Did the NSA and GCHQ hack this cryptography professor’s PC?

Graham Cluley @gcluley

Jean-Jacques Quisquater Belgian cryptographer Jean-Jacques Quisquater is in the spotlight, after reports were published this weekend claiming that his PC might have been hacked by the United States National Security Agency or Britain’s GCHQ.

According to local media reports, the internationally-renowned expert’s computer was compromised, in a case that has been linked to GCHQ’s successful infection with spyware of Belgium’s leading telecoms company, Belgacom.

“The Belgian federal police (FCCU) sent me a warning about this attack and did the analysis,” Quisquater told Giga Om reporter David Meyer via email, but admitted he did not know the purpose of the hack. “We don’t know. There are many hypotheses (about 12 or 15) but it is certainly an industrial espionage plus a surveillance of people working about civilian cryptography.”

Quisquater, a professor at the Université catholique de Louvain, told Meyer that his computer was infected approximately six months ago, by a variant of the MiniDuke malware.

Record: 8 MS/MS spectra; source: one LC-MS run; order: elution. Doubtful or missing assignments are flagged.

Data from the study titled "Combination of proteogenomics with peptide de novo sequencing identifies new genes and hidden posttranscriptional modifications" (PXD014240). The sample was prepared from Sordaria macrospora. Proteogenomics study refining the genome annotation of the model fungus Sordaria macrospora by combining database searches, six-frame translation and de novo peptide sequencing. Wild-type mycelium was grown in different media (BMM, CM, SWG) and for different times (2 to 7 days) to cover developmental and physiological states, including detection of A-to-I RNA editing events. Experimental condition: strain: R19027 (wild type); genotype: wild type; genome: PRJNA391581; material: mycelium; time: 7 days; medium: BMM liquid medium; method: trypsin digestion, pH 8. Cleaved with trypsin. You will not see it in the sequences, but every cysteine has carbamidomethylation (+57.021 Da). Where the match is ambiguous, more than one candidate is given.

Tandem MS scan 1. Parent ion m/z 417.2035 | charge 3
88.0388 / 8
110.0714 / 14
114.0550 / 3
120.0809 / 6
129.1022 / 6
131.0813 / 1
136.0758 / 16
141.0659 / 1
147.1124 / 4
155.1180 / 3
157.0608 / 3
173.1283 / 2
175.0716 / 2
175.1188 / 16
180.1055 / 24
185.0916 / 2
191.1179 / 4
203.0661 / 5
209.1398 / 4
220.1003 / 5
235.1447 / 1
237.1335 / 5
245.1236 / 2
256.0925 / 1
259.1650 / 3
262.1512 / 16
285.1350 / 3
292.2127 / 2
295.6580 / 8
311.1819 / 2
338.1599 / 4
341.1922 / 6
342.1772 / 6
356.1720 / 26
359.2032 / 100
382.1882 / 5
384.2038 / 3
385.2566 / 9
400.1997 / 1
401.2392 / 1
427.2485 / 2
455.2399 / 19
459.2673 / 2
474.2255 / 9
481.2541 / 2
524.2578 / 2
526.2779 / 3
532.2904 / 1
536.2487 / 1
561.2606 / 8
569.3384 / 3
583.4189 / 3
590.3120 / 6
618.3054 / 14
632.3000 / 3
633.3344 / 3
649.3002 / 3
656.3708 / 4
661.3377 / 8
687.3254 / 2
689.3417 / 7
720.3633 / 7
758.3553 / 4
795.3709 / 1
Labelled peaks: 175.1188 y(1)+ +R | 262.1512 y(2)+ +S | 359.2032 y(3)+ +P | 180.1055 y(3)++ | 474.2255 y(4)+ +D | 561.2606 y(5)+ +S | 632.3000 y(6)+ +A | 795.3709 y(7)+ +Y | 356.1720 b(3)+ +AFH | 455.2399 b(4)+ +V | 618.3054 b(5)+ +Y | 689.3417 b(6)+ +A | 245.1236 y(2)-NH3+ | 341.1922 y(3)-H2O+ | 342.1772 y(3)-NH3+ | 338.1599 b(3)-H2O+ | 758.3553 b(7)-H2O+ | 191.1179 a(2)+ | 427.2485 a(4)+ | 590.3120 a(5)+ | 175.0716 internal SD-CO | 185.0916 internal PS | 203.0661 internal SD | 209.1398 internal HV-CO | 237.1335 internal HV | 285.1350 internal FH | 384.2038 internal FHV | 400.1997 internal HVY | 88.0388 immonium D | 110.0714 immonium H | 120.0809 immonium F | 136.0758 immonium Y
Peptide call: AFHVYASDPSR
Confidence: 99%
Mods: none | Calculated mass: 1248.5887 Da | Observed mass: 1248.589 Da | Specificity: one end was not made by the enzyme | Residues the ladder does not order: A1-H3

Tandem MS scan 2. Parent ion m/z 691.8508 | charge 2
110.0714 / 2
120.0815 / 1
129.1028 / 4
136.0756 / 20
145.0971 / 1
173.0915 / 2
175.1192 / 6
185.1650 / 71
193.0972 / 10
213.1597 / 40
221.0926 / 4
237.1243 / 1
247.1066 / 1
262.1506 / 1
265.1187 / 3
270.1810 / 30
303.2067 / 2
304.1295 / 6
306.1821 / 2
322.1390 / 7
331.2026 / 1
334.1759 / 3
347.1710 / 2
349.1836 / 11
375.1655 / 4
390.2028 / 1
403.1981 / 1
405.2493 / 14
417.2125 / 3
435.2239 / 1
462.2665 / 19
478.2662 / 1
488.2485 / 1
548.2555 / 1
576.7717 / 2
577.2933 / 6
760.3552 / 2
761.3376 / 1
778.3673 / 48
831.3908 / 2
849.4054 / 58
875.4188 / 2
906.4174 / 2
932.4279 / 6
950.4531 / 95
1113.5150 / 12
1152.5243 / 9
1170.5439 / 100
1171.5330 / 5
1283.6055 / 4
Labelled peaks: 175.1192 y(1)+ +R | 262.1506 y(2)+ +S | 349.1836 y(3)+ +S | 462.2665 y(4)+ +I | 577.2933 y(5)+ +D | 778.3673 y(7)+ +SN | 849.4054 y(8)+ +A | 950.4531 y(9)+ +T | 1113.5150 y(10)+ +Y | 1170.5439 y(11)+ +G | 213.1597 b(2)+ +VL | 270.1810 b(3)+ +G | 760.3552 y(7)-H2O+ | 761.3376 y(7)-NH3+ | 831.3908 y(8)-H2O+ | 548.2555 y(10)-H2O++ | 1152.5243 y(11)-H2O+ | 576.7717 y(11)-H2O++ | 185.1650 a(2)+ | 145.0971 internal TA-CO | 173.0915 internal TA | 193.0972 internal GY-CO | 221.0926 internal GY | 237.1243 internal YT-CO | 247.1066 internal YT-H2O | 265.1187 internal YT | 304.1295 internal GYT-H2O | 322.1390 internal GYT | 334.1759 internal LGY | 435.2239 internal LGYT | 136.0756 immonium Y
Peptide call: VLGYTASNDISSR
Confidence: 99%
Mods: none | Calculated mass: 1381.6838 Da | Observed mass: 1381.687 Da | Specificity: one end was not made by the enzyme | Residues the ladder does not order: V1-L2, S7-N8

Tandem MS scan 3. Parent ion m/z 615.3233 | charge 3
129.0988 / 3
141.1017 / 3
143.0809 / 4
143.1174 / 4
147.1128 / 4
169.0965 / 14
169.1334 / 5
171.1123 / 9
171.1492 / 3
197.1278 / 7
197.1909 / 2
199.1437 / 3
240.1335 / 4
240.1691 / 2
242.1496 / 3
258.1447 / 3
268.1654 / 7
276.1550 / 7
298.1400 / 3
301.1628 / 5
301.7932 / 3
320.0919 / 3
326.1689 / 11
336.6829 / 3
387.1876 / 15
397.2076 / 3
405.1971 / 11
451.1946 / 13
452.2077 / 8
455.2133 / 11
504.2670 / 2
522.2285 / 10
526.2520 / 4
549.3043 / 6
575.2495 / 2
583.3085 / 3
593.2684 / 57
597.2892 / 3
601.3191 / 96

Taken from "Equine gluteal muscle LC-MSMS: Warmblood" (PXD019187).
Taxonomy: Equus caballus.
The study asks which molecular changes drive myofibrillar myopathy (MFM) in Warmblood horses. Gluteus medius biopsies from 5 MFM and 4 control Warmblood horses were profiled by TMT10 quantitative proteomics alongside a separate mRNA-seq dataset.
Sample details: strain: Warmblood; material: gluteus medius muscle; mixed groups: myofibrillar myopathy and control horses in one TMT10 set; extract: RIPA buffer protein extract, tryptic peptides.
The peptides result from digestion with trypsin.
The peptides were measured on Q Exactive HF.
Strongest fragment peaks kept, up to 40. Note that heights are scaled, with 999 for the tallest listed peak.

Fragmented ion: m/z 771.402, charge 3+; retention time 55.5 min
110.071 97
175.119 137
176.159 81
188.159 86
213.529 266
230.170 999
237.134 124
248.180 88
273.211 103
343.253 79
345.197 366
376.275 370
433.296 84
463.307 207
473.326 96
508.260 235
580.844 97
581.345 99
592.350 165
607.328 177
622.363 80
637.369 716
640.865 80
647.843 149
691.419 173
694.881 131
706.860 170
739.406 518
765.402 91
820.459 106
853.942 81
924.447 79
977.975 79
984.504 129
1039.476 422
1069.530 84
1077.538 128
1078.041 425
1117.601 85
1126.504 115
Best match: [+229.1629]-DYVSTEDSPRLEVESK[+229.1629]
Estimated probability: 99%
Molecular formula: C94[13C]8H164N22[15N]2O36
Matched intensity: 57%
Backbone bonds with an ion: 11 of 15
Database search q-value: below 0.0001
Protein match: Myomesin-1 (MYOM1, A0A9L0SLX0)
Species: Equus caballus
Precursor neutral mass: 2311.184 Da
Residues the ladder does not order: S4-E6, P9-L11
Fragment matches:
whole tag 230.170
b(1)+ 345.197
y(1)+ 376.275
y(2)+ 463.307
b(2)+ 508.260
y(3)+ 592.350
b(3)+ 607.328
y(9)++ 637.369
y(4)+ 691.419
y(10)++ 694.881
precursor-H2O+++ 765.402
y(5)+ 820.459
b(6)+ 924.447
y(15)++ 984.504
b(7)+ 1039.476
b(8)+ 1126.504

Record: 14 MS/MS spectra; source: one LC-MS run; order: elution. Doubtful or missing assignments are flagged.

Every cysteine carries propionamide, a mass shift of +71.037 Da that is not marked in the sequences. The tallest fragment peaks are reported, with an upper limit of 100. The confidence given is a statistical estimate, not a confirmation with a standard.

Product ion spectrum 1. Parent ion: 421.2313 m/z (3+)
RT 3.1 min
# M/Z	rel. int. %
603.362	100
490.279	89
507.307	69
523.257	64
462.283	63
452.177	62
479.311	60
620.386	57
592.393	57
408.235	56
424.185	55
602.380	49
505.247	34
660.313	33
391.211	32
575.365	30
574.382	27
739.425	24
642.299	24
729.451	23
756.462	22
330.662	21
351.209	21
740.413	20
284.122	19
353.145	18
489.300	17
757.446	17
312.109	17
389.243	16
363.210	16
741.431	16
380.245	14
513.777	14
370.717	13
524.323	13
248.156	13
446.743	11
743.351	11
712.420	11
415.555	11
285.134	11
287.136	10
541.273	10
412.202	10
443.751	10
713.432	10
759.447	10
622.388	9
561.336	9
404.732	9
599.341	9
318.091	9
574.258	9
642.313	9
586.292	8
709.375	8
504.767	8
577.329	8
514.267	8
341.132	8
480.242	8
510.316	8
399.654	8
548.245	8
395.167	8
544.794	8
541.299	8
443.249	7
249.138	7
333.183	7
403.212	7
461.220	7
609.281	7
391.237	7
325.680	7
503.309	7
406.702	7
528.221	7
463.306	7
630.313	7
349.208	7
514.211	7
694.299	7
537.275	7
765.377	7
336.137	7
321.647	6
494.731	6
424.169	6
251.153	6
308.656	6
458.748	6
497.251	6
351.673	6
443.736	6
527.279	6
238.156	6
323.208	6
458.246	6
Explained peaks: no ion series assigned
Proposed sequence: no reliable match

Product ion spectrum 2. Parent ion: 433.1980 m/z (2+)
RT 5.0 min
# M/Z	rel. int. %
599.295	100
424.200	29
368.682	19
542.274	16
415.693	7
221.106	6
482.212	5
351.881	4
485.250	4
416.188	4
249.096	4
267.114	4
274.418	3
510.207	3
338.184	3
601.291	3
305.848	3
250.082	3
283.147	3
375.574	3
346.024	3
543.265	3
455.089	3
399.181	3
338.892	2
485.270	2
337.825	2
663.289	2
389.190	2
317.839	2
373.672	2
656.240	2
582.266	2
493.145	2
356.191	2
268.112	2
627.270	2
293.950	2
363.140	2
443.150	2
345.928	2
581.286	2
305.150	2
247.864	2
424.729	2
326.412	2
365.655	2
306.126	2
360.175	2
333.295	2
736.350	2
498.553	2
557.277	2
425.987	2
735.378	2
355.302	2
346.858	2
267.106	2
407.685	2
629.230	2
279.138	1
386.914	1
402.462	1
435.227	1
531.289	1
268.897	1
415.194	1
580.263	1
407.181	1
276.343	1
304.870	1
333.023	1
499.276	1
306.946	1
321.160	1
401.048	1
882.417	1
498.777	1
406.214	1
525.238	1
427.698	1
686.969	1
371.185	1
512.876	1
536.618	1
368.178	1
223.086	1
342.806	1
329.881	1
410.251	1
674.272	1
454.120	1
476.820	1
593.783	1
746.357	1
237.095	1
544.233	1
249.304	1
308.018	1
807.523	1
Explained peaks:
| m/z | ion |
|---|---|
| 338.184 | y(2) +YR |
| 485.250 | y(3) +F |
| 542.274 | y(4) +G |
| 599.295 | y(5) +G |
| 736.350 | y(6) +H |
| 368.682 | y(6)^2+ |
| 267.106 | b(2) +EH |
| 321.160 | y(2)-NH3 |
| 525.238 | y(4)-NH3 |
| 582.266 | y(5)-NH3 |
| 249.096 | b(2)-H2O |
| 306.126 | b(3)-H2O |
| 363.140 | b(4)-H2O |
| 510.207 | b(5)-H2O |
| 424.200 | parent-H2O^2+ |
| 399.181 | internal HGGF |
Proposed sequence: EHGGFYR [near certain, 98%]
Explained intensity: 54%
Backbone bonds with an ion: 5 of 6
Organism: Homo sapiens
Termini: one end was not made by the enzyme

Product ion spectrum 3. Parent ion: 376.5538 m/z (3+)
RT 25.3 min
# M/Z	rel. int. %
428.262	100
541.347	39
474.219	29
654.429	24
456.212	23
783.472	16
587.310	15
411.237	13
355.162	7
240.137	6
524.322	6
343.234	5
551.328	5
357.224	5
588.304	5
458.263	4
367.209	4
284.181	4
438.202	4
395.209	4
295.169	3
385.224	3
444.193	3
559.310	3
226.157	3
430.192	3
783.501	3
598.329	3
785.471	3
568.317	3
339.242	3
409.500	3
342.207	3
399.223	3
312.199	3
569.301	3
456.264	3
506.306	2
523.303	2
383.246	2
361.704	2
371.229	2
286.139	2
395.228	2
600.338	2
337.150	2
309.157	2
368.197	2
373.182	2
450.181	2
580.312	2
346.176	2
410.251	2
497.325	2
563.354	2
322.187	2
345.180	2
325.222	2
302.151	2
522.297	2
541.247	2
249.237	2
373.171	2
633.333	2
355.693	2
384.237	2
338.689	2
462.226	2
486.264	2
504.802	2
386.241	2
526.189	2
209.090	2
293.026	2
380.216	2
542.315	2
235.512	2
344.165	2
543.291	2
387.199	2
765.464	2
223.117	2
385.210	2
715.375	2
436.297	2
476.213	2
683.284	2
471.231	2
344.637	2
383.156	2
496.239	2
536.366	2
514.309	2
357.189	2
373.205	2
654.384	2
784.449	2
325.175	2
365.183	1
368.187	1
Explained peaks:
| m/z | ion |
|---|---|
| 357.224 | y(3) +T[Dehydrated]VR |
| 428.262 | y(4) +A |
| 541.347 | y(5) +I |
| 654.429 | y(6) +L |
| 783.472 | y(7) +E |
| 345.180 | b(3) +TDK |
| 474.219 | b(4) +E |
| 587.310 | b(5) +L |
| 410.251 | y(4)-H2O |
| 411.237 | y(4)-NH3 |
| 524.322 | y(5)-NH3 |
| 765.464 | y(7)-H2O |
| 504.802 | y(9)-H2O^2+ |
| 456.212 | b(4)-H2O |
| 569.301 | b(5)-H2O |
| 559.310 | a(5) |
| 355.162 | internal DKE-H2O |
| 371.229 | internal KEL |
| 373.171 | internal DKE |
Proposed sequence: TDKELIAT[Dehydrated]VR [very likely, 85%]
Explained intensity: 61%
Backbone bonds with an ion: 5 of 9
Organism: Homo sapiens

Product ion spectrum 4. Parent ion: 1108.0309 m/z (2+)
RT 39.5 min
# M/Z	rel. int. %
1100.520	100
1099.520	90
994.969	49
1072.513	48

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Malicious PDF In February 2013, security firm Kaspersky reported how they had seen the MiniDuke malware attacks exploiting a zero-day Adobe Reader vulnerability, opening backdoors for remote hackers to gain access to infected computers.

At the time, researchers said they were seeing boobytrapped PDF files distributed, disguised as content related to human rights seminars, Ukraine’s foreign policy, and NATO membership plans.

Putting two and two together, it wasn’t hard to speculate that MiniDuke was being used for state-sponsored espionage.

Questions will surely be asked as to whether GCHQ and NSA were really involved in a hack against a private citizen, engaged in cryptography research. A man who, one presumes, the authorities have no reason to believe is involved in terrorist activity.

And, lets not forget, Jean-Jacques Quisquater is based in Belgium, a friendly EU partner of the United Kingdom.

It seems clear to me that anyone working in cryptography research now needs to consider themselves a potential target for state-sponsored cyber-attack, even from countries who you might consider to be on the same side as you.

Via: Giga Om.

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Graham Cluley Graham Cluley is a veteran of the anti-virus industry having worked for a number of security companies since the early 1990s when he wrote the first ever version of Dr Solomon's Anti-Virus Toolkit for Windows. Now an independent security analyst, he regularly makes media appearances and is an international public speaker on the topic of computer security, hackers, and online privacy. Follow him on Twitter at @gcluley, or drop him an email.